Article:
Richard Thornton | Aug 9, 2017 | 5
Who were the Maya Commoners?
The repeated argument by the U.S. Forest Service and a clique of Georgia archaeologists is, “No Maya pottery has been found in the United States.” Actually, the similarity of the pottery made by Maya Commoners to that found at the Track Rock terrace complex near Blairsville, GA and Ocmulgee National Monument in Macon, GA is one of the stronger arguments for a Maya presence.
Grave-robbing has a long, honorable tradition in the Americas. De Soto’s men dug up fresh graves in present day South Carolina to obtain the pearls buried with the victims of a plague. For far too long professional archaeologists dug up Maya cities and Southeastern mounds to obtain trophy art for wealthy benefactors and Northeastern museums. Neither in Mexico or the Southeast were the archaeologists particularly interested in the everyday items of the commoners.
At least 90% of the population of the Maya civilization was composed of illiterate slaves, farmers, tradesmen and merchants. Possibly, as many as 40% of the Maya population were slaves, whose ancestors or themselves had been snatched from distant, less advanced societies. The percentage of fully literate Mayas probably was no more than 5%, perhaps as little as 2%. This fact might be the reason that the Maya tradition of carving stelae died out so abruptly around 900 AD.
Yet, because archaeologists and antiquarians have always been obsessed with finding the artifacts of “high culture,” the general public associated the culture of a tiny Maya elite with the population as a whole. Nothing could be further from the truth. Maya commoners had their own priests and their own religion. Their language was a blend of the ethnic groups that had been enslaved. They wore turbans and simpler clothes to mark their social status. Their houses were different. They certainly would have not been fond of either slavery or human sacrifice. Most would have had no clue how to make the sophisticated ceramics and carved stone statuary that collectors esteem today.
Walk out from the “downtowns” of ancient Maya cities. Sometimes for miles one will pass by fieldstone walls and shallow piles of stone that look little different than the ruins of Track Rock Gap. These are the foundation beds of Maya houses. Itza Maya commoners often built their wattle and daub houses on beds of fieldstone. There are at least 43 field stone beds visible at the Track Rock terrace complex. The Tayrona Indians of northern Columbia also practiced this custom at their terrace complex of Ciudad Perdido.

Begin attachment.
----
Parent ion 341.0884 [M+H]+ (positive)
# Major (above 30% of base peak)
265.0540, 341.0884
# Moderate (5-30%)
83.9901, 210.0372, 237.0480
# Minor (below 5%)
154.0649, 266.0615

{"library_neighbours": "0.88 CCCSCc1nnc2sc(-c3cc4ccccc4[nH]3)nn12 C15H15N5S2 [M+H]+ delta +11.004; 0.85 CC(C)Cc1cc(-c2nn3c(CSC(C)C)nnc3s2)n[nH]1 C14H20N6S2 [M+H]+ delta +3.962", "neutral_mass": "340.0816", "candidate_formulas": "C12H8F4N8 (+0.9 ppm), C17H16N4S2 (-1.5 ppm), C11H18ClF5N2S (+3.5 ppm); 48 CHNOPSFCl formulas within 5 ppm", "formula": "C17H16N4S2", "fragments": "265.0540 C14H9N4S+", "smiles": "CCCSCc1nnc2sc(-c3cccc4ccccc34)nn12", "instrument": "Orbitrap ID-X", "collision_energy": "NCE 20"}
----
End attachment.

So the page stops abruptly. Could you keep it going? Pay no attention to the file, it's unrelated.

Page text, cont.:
The Mayan calli of Yucatan, Totonac chiki’s of Vera Cruz and the Creek Indian chiki’s of Georgia were instead, prefabricated structures set into foundation ditches. The Itza Mayas, Totonacs and Itsate Creek Indians called their houses, chiki’s. Is their a connection?
Around the ruins of these ancient homesteads the ground is often littered by clay-red potsherds (pieces of pottery.) The interior of the shards are gritty and grayish brown in color. The surfaces are a bright reddish-orange finish, created by an application of an iron-oxide rich liquid clay slip. If in good condition the Maya Redware shards will be shiny on the outside, appearing to have been glazed. That sheen was created by burnishing the dry clay with river pebbles. Close inspection under a magnifying glass will reveal tiny white specks of partially vitrified calcite (CaCO3) within the grayish-brown interior core.
Although the undecorated Maya Commoner pottery appears to be primitive, it actually represents a technical innovation that conserved fire wood. Because vast quantities of timber was consumed to make lime and fire the ceramics of the elite, little was left for the common people to cook or make pottery with.
The specks of calcite in Maya Redware, Ocmulgee Redware and Track Rock Redware are the remnants of either crushed shells or limestone grit that was added as a temper and flux for the raw clay bodies. Whereas most clays completely vitrify (melt into glass) at around 1200 ^(o) C. (1560 ^(o) F), calcite completely vitrifies at about 850 ^(o) C. (1560 ^(o) F) The calcite flux also permitted much shorter firing times.